The following is an email that was sent to all students from Dean of Students Anne Hopkins Gross and Provost Al DeCiccio. Finals week can be a little stressful this time of year, but with a little bit of self-care and preparation they don’t need to be so overwhelming.
The end of the semester–and especially Final Exam week–can be the most stressful time of the year for college students. With wanting to be ready for the upcoming holiday season and your GPA dependent on end-of-the-term projects, presentations, and exams, the mere mention of the word “finals” can be enough to bring on stress!
Before you start agonizing over any worst-case scenarios–not passing your Physics final or coming too quickly to the deadline for your English paper–pause and start planning how you can negotiate the last week of classes and final exams, with minimal stress and positive outcomes.
Dean Anne and I want to offer you some helpful hints adapted from our colleagues at Saint Michael’s College: Karen Talentino, Vice President of Academic Affairs, and Mary Masson, Director of Student Health Services.
MEET WITH PROFESSORS. Review course syllabi to ensure that you understand what will be expected on final exams, final presentations, and final projects. If you are missing information, check with a peer from the class and speak with your professor as soon as possible. Your professor will certainly understand what the end of the semester entails. Once you have a clear sense of what is expected, it is easier to determine how much time it will take to be prepared.
TAKE ADVANTAGE OF REVIEW SESSIONS AND FACULTY OFFICE HOURS. Even if you don’t have any questions, you may learn something from someone else’s questions. Collaboration is a good way to overcome feeling alone and overwhelmed.
CREATE A DETAILED CALENDAR. In this calendar, include not only exam dates and paper deadlines, but anything else in your life (gift shopping, athletic practice, meetings) that you need time to complete. Even writing it down–and color-coding, if you’re so inclined–will make everything seem more possible. Of course, you should follow through with your schedule! It is perfectly fine to build in some social or relaxation time, but be realistic about how much time you will need to prepare for finals.
GO FOR A RUN OR WALK. Going for even a 20-minute run or walk (preferably outside, because the cool air will wake you up) releases feel-good endorphins that will boost your mood and can help quiet an over-active mind. Try to exercise before you study so that you can hit the books with a clear mind.
CLEAN YOUR DESK (or find a study space in the library or other spot on campus). Sometimes, de-cluttering your space is all you need to de-clutter your mind. Take some time to clear out your desk space completely, and you’ll create a place that allows you to focus on your studying.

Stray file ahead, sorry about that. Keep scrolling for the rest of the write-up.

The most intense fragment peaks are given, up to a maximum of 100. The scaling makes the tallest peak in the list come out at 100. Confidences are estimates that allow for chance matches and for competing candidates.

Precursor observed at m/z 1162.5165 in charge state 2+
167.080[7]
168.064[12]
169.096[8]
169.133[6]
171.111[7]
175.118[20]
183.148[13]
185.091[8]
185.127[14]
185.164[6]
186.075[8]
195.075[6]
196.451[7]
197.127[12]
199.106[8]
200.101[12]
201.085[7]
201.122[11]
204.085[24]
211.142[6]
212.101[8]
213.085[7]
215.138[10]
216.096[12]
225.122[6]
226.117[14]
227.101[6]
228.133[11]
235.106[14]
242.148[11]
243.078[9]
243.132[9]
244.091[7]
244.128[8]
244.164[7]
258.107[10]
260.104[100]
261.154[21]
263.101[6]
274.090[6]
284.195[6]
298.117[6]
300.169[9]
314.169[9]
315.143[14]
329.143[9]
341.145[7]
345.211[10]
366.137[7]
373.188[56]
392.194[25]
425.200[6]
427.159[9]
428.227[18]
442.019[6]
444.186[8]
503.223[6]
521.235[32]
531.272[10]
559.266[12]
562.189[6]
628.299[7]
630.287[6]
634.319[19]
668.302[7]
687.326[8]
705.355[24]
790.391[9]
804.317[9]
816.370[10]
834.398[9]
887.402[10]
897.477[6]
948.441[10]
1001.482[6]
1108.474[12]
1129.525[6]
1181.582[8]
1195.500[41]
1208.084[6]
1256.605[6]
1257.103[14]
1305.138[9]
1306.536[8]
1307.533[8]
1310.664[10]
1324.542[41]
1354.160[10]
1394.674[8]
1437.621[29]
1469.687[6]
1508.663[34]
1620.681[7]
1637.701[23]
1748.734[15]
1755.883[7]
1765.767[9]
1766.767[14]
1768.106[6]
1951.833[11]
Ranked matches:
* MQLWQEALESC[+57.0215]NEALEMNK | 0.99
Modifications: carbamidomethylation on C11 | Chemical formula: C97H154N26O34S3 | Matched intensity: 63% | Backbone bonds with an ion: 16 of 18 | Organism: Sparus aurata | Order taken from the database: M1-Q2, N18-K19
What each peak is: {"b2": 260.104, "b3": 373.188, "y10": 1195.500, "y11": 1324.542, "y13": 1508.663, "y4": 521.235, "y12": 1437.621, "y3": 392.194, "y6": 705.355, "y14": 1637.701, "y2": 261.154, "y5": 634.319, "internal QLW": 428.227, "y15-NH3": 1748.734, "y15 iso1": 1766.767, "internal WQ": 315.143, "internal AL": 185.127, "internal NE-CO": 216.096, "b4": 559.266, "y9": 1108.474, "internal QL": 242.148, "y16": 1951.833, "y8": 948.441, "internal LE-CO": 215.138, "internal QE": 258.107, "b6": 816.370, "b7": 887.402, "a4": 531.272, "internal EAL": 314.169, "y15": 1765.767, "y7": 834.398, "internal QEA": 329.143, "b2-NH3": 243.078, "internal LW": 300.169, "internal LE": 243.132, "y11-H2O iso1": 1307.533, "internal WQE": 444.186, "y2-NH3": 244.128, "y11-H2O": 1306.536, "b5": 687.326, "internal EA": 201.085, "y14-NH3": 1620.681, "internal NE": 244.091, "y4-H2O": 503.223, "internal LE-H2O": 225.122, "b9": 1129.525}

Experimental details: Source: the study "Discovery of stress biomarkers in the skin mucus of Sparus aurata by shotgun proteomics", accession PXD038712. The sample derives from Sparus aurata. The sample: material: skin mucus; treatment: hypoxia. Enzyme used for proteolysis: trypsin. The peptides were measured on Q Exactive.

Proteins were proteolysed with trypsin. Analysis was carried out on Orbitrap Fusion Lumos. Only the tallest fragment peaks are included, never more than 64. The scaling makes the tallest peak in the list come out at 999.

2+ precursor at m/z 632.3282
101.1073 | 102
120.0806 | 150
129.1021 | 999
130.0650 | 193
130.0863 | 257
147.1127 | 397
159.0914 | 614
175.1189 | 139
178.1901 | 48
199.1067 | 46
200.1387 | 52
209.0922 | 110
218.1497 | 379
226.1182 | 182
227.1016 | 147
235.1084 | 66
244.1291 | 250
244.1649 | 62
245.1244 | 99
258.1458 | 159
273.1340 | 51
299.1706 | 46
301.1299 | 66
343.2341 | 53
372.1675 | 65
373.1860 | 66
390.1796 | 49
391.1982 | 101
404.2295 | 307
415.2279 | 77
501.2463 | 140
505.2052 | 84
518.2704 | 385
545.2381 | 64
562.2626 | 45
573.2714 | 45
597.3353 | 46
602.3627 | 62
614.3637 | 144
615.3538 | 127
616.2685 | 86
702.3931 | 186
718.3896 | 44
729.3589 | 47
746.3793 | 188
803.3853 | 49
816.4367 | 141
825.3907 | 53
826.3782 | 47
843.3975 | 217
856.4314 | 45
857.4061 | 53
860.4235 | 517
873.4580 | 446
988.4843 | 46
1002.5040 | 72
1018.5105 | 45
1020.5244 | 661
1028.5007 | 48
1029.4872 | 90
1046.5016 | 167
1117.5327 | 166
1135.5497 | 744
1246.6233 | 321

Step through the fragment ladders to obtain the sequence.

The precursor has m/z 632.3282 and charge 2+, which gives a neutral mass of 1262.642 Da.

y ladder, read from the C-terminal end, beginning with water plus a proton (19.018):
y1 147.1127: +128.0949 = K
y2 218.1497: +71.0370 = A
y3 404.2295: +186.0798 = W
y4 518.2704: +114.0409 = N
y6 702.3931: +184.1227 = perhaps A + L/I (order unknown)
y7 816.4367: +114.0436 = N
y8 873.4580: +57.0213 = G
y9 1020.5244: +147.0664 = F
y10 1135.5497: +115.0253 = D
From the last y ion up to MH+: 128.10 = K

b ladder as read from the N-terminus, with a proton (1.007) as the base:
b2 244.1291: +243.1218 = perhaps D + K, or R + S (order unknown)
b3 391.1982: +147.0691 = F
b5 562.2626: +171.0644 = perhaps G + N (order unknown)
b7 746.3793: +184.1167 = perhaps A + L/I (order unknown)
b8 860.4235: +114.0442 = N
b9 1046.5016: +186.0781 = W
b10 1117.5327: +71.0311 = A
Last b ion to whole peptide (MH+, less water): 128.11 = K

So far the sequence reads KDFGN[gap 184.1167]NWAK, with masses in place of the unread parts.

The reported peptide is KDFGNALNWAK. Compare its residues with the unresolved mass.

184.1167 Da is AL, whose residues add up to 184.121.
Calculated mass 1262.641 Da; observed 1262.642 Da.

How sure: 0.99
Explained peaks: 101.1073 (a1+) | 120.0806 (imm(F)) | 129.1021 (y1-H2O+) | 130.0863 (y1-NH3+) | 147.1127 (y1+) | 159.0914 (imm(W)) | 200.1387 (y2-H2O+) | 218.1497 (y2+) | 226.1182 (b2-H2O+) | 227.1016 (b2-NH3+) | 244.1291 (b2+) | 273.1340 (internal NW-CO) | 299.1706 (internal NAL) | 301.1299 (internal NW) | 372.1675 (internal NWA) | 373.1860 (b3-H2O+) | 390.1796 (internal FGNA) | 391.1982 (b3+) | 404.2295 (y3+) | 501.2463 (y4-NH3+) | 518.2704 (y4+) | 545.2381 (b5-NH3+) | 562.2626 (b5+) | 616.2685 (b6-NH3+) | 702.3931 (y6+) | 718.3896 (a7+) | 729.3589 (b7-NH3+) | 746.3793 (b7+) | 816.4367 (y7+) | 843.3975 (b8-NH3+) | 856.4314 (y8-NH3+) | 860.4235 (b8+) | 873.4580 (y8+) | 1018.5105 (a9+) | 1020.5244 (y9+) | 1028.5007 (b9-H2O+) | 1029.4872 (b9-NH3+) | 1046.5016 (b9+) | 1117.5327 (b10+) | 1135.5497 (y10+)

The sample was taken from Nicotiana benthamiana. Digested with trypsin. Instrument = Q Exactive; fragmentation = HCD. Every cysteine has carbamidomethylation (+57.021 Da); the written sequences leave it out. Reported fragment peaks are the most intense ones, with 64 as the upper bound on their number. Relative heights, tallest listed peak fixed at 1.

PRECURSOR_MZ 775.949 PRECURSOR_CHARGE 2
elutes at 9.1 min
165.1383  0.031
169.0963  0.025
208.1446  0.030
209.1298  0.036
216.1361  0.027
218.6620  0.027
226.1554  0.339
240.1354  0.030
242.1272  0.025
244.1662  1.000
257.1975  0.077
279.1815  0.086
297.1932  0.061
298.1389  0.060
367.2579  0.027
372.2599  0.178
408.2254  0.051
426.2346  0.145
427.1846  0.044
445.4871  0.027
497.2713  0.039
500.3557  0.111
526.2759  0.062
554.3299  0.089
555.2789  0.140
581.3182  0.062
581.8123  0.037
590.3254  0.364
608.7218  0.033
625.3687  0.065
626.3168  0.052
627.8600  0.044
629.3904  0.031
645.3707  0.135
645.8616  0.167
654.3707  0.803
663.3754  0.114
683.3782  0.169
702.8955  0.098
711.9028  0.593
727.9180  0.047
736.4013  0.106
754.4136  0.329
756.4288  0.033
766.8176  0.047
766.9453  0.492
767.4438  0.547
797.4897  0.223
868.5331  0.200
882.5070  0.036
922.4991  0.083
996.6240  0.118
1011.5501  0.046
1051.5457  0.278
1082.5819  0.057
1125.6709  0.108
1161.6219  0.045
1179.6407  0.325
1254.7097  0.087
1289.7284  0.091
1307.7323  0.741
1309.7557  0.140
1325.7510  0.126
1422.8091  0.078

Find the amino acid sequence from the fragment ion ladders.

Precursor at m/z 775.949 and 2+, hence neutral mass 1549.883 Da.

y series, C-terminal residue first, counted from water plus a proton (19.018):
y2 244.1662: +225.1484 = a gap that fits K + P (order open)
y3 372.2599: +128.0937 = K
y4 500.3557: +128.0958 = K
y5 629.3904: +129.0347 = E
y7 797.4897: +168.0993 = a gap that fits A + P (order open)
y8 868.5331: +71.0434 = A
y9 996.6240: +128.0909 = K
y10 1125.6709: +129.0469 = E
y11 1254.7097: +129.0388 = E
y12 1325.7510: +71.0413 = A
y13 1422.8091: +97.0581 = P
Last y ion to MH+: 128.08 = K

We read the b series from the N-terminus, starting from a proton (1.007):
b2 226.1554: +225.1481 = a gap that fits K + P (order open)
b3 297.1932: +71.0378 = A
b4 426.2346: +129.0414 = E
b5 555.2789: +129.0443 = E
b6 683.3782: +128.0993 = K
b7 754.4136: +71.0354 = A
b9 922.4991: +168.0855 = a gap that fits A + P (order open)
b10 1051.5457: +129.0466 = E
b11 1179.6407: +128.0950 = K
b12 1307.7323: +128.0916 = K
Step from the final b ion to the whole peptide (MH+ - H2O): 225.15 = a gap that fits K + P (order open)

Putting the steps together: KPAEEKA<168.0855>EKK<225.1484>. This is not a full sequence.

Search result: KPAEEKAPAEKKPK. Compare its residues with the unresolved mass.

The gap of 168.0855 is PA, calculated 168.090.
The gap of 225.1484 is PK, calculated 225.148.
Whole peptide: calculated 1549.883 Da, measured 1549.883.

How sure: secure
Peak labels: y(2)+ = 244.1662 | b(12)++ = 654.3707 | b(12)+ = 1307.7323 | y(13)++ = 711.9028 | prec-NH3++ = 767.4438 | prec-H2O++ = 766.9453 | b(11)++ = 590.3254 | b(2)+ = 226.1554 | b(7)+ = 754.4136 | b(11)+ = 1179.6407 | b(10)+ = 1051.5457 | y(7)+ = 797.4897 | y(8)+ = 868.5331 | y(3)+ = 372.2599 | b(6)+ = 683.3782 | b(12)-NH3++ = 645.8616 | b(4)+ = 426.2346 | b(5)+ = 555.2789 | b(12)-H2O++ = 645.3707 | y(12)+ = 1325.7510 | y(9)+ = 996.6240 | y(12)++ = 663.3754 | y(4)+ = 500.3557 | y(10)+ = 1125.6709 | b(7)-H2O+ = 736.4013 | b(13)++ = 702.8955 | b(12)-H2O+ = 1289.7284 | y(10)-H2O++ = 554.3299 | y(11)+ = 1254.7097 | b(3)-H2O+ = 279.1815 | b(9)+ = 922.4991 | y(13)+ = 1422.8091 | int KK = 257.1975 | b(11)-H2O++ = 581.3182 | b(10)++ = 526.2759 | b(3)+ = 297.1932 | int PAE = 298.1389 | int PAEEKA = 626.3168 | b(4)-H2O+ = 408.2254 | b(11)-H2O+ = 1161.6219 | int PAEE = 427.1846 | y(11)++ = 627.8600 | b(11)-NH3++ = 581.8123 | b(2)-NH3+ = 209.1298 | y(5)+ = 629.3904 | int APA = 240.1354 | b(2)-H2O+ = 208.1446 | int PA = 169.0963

TALK IT OUT. Don’t keep your anxiety bottled up inside. Sit down after dinner with friends for a chat. Talk them through your plan for finals week, tell them what’s stressing you out, and ask them for any advice they might have. Often, verbalizing the things that are filling our brains with anxiety–especially in the company of others–robs them of their worry-inducing power.
EAT HEALTHY. Make time for regular meals, and try to eat healthy snacks (fruit, nuts) rather than starchy, salty, and sweet snacks. Your brain will perform better, if your body is healthy.
PERFORM AN ACT OF KINDNESS. Sometimes, doing something nice for another person is the best way to stop thinking about your own problems. If you have a little free time, spend an hour volunteering on campus or in town. A simple act, like folding laundry or getting a snack for a friend, can have a very positive effect.
TAKE A SOCIAL MEDIA BREAK. Spending too much time on Facebook, Twitter, and Tumblr when exams are looming can only add to your already-mounting stress levels. Turn off your Facebook email notifications so that you’re not tempted to log on, and if you’re really having trouble, try LeechBlock, a Firefox add-on that blocks time-wasting sites.
LISTEN TO MUSIC. Taking a break to listen to your favorite music before you study can help you relax. (You can also relax by meditating and dancing [Remember what Michelle Dorrance and her friends taught us through tap-dancing!].)
GET ENOUGH SLEEP. A good night’s sleep allows you to confront the day’s stress more easily. When you are tired, you are less patient and easily agitated which can increase stress. Most adults need 7-8 hours of sleep each night. Practicing good sleep hygiene along with the above (and other) stress-lowering strategies can help improve your quality of sleep.
Remember, take good care of yourself and you will be prepared to be the innovative, creative, critical thinkers and problem solvers that your professors and all of us at SVC know you have become.
Now, go ahead and rock the end of the semester and those finals!
Dean Anne and Provost Al